The Delhi-based entrepreneur runs JetSetGo, the ‘Uber of the skies’, a plane aggregator that operates, manages, and flies planes for owners.
Wake up in Delhi, board an air taxi for a half-hour marketing meeting across the city, reach London in record time for an important lunch meeting, surprise your girlfriend in Shanghai by taking her on a sunset date, and reach home in time for dinner with your mum.
Sounds rather ambitious — far-fetched, even? Not at all. The truth is, 21st-century travel is also all about conducting business and managing relationships across continents. Premium air travel may seem a privilege, but if you have the money, there’s nothing that can stop you from globetrotting.
Flying high in the private jet and helicopter market is Delhi-based JetSetGo, founded by Kanika Tekriwal, who calls her company ‘the Uber of the skies’. JetSetGo is a plane aggregator that manages, operates, and flies planes for plane owners. At the same time, it lets customers charter aircraft and provides, among others, cloud-based scheduling, aircraft management, and advanced trip-pricing capabilities with an inbuilt marketplace for services and parts.
The 28-year-old hails from a Marwari business family with “entrepreneurship in her blood,” and knew from a very young age that she would be running a business of her own at some point in her life.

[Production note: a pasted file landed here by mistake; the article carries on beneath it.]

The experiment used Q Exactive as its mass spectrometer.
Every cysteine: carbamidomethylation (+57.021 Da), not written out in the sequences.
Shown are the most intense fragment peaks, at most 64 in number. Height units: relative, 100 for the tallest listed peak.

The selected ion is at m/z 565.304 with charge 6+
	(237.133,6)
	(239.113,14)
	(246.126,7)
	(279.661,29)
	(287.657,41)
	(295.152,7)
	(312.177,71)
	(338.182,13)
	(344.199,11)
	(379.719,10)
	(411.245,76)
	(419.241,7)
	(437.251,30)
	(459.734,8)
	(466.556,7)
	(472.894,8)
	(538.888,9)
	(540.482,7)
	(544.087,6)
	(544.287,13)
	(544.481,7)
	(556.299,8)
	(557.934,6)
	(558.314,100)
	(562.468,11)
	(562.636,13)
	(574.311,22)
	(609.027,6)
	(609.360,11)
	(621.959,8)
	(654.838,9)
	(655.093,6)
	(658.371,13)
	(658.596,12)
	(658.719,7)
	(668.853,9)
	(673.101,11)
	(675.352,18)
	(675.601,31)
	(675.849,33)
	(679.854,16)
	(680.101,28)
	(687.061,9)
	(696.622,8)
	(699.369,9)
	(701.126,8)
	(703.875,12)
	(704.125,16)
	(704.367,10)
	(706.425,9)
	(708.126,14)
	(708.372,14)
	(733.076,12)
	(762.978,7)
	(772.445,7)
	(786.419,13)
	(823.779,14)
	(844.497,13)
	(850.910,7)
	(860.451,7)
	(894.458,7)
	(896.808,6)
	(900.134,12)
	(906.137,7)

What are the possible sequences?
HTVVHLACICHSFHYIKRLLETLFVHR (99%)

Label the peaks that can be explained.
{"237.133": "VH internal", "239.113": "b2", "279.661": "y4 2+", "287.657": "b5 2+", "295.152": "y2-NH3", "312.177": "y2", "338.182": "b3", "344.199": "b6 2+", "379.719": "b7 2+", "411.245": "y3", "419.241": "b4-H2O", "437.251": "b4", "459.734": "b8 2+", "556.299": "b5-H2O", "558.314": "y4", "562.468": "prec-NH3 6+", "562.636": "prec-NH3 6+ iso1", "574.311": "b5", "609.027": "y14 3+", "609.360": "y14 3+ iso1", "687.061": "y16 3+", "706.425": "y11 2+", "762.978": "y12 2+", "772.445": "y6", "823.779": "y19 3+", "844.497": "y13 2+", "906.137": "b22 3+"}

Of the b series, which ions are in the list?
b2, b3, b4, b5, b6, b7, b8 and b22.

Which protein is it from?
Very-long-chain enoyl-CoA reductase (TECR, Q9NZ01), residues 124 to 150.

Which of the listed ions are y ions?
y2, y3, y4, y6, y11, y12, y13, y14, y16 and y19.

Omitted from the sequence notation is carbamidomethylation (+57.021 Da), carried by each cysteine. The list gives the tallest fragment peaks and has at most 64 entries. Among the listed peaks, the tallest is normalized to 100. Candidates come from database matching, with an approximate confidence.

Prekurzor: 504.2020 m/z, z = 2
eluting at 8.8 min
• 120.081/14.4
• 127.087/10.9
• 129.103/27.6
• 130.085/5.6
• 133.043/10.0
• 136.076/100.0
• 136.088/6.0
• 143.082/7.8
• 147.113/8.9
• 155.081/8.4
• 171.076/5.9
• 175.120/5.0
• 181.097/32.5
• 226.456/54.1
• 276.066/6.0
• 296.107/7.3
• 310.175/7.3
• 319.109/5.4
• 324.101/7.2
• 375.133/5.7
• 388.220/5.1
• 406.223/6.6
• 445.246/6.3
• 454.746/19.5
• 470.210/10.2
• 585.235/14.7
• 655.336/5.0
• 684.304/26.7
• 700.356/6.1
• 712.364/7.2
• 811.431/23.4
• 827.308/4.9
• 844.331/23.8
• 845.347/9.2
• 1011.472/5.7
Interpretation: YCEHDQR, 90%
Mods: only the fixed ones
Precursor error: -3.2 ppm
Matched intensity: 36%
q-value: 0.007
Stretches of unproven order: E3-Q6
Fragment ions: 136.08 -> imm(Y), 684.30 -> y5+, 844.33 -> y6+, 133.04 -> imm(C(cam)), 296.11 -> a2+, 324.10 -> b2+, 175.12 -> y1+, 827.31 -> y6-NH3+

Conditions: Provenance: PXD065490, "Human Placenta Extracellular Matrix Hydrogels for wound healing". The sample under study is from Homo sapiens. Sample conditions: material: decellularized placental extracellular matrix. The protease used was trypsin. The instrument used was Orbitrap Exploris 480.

The idea for JetSetGo came up because Kanika sensed a need for an aggregator in the private jet space. “I would meet a number of people using private jets who complained that booking one in India was a very shoddy experience and they felt cheated that the entire private jet experience is a far cry from travelling business or first. At the same time, private jet owners were selling planes due to the escalating costs, regular maintenance, and other hindrances as well as not getting the real pleasure of actually owning an aircraft. The determination for JetSetGo came up in a conversation I had with a colleague in the UK. I narrated an idea that I had about setting up a thriving aviation company, born in India. It was not aimed at making my colleague laugh out loud, but that’s what happened. Being Indian and adamant, I was determined to prove him, and everybody else that thought along the same lines, wrong,” she says.
She started JetSetGo in 2014 with the aim to cater to a wide clientele — business owners who had to cover three to four cities in a day, inbound and outbound tourists, emergency evacuations, or tourists on a pilgrimage to remote areas.
“Their need partly arose from a very crucial fact about Indian aviation: India has 200 airports and airstrips that are fully functional, but only 80 of them are connected by commercial airlines. Unfortunately, then, a majority of private aircraft in India did not serve their full potential because of the lack of a structured system that allows owners to be part of the private aviation business. JetSetGo is a solution to all these inadequacies and roadblocks,” she shares.
According to Kanika, the company is yet to face its toughest moment. “Every day you wake up with 100 new problems and go to sleep having solved 50 of them. What seemed difficult a year ago is now a joke and gets done in a jiffy. Similarly, every small and big victory is my biggest success, getting excellent feedback from a customer is success, getting a plane repaired before target time is success, having a happy time is a success, showing 7X growth with excellent EBIDTA is success, just building JetSetGo the way we are is success.”